The anomaly in the candidate microlensing event PA-99-N2

J.H. An, N.W. Evans, E. Kerins, P. Baillon, S.C. Novati, B.J. Carr, M. Creze, Y. Giraud-Heraud, A. Gould, P. Hewett, P. Jetzer, J. Kaplan, S. Paulin-Henriksson, Stephen Smartt, Y. Tsapras, D. Valls-Gabaud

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33 Citations (Scopus)


The light curve of PA-99-N2, one of the recently announced microlensing candidates toward M31, shows small deviations from the standard Paczynski form. We explore a number of possible explanations, including correlations with the seeing, the parallax effect, and a binary lens. We find that the observations are consistent with an unresolved red giant branch or asymptotic giant branch star in M31 being microlensed by a binary lens. We find that the best-fit binary lens mass ratio is similar to1.2x10(-2), which is one of the most extreme values found for a binary lens so far. If both the source and lens lie in the M31 disk, then the standard M31 model predicts the probable mass range of the system to be 0.02-3.6 M-circle dot (95% confidence limit). In this scenario, the mass of the secondary component is therefore likely to be below the hydrogen-burning limit. On the other hand, if a compact halo object in M31 is lensing a disk or spheroid source, then the total lens mass is likely to lie between 0.09 and 32 M-circle dot, which is consistent with the primary being a stellar remnant and the secondary being a low-mass star or brown dwarf. The optical depth (or, alternatively, the differential rate) along the line of sight toward the event indicates that a halo lens is more likely than a stellar lens, provided that dark compact objects comprise no less than 15% (or 5%) of halos.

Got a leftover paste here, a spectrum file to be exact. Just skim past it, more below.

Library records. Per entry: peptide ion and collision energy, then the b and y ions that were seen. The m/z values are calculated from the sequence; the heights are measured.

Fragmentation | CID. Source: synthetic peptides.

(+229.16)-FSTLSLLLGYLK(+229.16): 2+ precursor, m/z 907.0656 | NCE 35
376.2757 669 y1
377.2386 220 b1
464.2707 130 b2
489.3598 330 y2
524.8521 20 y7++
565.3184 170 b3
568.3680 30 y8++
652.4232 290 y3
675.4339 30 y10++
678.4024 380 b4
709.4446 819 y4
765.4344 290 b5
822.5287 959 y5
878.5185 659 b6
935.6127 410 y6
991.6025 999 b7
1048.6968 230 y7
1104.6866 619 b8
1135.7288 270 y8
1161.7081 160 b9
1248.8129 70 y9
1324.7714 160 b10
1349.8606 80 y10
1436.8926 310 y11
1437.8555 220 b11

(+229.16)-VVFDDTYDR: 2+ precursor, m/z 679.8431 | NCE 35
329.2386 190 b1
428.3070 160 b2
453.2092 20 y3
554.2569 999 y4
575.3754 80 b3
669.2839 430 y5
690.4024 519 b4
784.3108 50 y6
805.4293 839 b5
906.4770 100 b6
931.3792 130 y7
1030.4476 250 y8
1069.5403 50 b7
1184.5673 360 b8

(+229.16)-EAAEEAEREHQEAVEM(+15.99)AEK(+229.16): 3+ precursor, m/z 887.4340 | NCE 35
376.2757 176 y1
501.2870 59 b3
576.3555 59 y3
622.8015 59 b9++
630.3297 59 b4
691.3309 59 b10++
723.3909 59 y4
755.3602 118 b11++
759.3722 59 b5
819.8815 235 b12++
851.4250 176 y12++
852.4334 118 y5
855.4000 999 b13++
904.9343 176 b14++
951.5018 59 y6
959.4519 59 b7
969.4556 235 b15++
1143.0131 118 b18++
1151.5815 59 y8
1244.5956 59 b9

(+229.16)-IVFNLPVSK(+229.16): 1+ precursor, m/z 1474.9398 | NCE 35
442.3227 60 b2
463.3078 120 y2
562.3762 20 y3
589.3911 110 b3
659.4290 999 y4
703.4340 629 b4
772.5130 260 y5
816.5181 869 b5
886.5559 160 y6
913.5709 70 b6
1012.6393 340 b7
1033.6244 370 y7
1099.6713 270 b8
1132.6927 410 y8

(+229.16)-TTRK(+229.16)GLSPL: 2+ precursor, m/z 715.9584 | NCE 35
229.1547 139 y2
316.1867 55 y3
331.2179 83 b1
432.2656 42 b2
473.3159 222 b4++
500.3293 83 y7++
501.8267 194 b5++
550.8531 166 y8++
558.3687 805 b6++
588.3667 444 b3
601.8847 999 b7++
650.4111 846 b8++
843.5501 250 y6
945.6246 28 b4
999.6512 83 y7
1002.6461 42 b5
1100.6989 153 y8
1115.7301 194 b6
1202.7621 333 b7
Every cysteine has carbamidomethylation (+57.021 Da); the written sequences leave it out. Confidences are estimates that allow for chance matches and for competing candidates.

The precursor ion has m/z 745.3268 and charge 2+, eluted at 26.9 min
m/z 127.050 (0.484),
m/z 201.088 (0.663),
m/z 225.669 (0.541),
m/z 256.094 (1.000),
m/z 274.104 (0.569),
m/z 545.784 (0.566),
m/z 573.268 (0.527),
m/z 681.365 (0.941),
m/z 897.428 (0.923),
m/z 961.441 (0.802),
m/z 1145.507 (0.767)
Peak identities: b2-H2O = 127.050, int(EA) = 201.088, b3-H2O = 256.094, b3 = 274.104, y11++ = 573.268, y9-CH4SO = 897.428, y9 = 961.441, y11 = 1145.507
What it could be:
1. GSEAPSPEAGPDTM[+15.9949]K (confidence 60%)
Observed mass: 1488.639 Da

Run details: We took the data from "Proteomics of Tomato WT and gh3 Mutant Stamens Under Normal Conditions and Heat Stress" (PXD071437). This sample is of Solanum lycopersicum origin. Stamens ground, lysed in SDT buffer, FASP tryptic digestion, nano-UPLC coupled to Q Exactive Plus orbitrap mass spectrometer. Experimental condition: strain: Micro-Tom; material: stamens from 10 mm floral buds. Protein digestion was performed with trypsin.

Original languageEnglish
Pages (from-to)845-857
Number of pages13
JournalAstrophysical Journal
Issue number2 I
Publication statusPublished - 01 Feb 2004

ASJC Scopus subject areas

  • Space and Planetary Science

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